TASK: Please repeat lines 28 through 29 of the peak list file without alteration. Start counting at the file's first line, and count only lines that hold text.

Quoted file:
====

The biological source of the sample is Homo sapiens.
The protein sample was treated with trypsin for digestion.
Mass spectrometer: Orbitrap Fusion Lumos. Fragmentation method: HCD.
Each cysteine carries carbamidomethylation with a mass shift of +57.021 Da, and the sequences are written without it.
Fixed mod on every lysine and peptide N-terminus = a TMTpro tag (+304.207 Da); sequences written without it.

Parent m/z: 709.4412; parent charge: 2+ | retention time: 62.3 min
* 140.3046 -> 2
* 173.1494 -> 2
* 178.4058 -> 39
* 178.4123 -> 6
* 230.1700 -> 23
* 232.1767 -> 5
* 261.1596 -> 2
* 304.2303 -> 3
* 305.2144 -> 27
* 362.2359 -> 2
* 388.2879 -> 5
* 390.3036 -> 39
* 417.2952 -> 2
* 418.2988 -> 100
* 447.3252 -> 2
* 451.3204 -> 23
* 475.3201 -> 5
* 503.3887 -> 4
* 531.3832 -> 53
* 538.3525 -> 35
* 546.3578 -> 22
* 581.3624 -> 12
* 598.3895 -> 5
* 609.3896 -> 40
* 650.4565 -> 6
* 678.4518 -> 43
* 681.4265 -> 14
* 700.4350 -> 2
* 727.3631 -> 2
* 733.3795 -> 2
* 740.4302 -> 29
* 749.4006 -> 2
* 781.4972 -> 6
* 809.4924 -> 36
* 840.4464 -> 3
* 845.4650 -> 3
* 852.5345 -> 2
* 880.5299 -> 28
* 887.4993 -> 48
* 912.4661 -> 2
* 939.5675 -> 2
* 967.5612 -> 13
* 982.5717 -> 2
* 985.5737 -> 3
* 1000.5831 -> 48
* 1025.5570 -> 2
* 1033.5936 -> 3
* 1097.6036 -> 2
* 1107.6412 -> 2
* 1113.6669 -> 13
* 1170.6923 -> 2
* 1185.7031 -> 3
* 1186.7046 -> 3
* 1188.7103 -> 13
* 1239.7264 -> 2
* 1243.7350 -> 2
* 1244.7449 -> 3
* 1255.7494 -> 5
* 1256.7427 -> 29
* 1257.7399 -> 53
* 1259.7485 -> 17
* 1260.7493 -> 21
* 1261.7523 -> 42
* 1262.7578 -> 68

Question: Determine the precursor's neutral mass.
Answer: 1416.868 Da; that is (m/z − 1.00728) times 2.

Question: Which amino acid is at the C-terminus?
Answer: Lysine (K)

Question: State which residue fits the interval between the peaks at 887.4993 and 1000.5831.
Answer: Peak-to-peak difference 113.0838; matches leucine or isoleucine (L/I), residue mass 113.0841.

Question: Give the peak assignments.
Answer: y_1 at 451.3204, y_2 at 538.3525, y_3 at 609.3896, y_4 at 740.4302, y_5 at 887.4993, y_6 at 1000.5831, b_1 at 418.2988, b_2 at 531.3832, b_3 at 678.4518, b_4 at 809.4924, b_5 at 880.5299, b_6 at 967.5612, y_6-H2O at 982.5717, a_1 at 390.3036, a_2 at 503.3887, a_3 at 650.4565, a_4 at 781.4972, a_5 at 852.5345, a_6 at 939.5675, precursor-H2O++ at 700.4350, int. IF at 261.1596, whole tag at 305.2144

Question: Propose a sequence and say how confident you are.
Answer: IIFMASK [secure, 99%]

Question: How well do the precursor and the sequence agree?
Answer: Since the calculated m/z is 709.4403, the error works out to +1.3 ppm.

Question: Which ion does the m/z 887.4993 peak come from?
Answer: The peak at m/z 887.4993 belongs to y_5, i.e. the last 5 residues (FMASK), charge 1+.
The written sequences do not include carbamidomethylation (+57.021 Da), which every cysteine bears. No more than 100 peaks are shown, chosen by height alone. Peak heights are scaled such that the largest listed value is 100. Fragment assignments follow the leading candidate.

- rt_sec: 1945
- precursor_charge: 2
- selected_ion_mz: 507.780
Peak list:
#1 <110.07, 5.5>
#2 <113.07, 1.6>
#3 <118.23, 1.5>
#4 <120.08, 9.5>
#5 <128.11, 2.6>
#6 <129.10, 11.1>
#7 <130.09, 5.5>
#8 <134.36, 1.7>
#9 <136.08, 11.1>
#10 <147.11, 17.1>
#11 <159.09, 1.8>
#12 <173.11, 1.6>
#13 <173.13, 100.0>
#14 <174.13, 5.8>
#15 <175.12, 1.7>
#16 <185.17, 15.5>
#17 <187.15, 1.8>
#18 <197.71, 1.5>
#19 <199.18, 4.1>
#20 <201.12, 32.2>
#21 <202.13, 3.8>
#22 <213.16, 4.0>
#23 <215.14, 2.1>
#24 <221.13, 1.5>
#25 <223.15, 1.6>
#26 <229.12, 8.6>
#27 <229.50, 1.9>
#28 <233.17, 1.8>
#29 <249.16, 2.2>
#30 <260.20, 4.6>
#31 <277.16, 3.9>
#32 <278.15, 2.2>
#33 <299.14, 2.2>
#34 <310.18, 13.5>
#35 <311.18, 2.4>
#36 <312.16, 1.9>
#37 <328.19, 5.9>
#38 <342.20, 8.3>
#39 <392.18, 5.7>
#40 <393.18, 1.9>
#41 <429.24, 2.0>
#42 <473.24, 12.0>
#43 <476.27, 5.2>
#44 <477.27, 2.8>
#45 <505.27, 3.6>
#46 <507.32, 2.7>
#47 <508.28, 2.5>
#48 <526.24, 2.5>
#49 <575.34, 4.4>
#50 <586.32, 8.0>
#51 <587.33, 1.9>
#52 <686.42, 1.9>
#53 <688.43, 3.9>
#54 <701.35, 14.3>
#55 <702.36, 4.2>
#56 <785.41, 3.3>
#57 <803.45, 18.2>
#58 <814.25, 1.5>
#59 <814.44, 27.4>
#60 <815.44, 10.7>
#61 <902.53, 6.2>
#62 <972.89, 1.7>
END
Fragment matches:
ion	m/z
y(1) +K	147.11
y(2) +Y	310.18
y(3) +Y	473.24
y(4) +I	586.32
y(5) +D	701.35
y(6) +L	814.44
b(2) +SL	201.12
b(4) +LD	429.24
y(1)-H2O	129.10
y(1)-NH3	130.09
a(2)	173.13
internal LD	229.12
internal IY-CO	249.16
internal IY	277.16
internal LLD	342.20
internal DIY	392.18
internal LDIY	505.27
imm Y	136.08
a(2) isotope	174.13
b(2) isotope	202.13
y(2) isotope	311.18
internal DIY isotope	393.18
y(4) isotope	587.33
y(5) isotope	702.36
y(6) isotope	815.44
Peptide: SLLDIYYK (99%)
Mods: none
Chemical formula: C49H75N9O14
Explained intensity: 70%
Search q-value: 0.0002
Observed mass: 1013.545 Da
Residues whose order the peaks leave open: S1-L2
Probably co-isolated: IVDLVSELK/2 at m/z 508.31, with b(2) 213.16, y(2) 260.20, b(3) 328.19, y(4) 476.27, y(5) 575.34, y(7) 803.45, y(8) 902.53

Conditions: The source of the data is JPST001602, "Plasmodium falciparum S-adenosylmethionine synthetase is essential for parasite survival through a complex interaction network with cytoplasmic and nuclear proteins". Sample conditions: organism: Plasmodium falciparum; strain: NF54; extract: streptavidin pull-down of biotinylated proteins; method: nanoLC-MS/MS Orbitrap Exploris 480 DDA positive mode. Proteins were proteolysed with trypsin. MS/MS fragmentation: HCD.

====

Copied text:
* 581.3624 -> 12
* 598.3895 -> 5